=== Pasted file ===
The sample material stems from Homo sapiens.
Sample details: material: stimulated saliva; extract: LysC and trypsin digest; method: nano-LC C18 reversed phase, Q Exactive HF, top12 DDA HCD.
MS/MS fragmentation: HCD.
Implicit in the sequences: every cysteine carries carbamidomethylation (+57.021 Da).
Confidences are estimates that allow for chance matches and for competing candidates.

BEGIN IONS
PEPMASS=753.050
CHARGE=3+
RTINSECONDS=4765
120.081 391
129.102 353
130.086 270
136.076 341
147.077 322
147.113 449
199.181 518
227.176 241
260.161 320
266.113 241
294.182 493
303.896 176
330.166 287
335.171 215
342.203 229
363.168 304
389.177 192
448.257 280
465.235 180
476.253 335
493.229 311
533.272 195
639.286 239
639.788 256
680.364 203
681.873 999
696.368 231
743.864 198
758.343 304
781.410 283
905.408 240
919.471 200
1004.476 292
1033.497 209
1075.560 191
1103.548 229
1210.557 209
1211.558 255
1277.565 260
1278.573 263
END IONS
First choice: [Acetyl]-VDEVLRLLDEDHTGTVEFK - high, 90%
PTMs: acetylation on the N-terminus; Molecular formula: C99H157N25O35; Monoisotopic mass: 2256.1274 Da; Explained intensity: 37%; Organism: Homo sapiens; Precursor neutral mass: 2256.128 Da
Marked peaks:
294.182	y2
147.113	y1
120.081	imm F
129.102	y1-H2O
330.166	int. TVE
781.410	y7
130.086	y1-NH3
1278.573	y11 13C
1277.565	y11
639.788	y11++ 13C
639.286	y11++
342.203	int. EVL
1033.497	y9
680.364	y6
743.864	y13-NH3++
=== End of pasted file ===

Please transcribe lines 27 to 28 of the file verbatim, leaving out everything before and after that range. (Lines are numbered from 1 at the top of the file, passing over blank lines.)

448.257 280
465.235 180